Section 12-A Of the Commercial Courts Act 2015 in the context of Ganga Taro Vazirani case

The article revisits mandatory mediation in light of the Ganga Taro Vazirani vs. Deepak Raheja case that emphasizes on the concept of ‘substantial compliance’.
Section 12-A Of the Commercial Courts Act 2015 in the context of Ganga Taro Vazirani case
Commercial Courts Act 2015

This article, examines the shortcomings of amended S.12-A of the Commercial Courts Act 2015. It suggests that the substantial compliance test as propounded in the Ganga Taro case of S.12-A(1) of the Commercial Courts Act 2015, increases the number of pre litigation mediation proceedings.

With the ever growing number of cases before the Indian courts, the author argues that it is in fact necessary to introduce compulsory pre litigation mediation procedures so as to reduce the burden on our courts and ensure quick resolution of disputes. To that extent the author argues that the Gango Taro case is a step in the right direction.

Introduction

The Commercial Courts, Commercial Division and Commercial Appellate Division of High Courts (Amendment) Act 2018 inserted Section (‘S’) 12-A into the Commercial Courts Act 2015 (‘Act’) to provide for pre institutional mediation and settlement of commercial disputes so as to facilitate a faster resolution of disputes and in turn improve the ease of doing business in India. In this context, the state and district authorities (together, the ‘Authorities’) formed under the Legal Services Authorities Act 1987 (‘LSA’) are authorized institutions that are responsible for pre litigation mediation proceedings as provided for, by way of S.12-A(2) of the Act.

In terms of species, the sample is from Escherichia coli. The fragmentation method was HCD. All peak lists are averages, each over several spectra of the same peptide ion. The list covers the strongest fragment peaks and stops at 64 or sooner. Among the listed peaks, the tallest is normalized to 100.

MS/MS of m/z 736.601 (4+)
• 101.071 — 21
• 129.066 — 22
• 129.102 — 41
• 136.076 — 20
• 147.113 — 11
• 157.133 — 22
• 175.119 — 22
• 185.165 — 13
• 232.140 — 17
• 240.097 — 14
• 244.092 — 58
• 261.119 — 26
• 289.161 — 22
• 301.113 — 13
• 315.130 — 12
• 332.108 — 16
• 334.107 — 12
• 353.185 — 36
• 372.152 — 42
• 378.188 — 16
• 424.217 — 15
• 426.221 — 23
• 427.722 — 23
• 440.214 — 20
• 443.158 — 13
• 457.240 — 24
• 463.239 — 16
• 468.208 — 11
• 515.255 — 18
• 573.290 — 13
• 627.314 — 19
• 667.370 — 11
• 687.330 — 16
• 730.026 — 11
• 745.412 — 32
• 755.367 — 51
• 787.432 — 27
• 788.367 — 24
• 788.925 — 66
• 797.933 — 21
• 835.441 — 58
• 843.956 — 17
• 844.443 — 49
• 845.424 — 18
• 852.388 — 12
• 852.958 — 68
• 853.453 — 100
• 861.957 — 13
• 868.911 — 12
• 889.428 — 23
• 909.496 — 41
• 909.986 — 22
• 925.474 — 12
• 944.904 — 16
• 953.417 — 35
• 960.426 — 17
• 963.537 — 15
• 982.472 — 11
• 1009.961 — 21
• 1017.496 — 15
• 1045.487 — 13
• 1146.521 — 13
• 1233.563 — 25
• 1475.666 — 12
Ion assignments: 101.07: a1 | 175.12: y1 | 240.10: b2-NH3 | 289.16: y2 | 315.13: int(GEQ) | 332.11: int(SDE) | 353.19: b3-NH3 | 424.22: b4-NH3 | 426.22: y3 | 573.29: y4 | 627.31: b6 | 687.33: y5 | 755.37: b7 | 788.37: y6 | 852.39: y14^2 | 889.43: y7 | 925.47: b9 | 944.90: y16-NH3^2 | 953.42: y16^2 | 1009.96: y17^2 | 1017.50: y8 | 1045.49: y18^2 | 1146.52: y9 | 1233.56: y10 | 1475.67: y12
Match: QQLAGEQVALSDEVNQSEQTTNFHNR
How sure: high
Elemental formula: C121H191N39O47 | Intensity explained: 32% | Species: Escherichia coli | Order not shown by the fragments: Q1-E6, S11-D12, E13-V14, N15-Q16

S. 12-A(1) of the Act, stipulates that a suit ‘shall not be instituted’ before a commercial court unless; (a) urgent interim relief is sought under the Act or; (b) the plaintiff exhausts the remedy of pre institutional mediation in accordance with the procedure laid down by the central Government. The Act does well to incorporate a version of the opt-out model of mediation. By way of background, in a traditional opt-out model, the parties are required to attend one mandatory session of mediation with their counsel before proceeding with litigation. Thereafter, parties can either mutually agree to continue the mediation or any party can choose to discontinue (hence, the term ‘opt-out’) the proceedings. However, there are two major flaws with the text of S.12-A. Firstly, S.12-A(2) of the Act, only allows Authorities (that are already overburdened with the task of providing legal aid under the LSA) to hold mediation proceedings. This prevents parties from approaching independent mediators or appointing less burdened external mediation centers as their preferred mediators. Secondly, the number of empaneled mediators with the Authorities is often highly inadequate to meet the demands of the Act and many of the mediators chosen by the Authorities do not possess the relevant expertise to enable them to effectively resolve commercial disputes.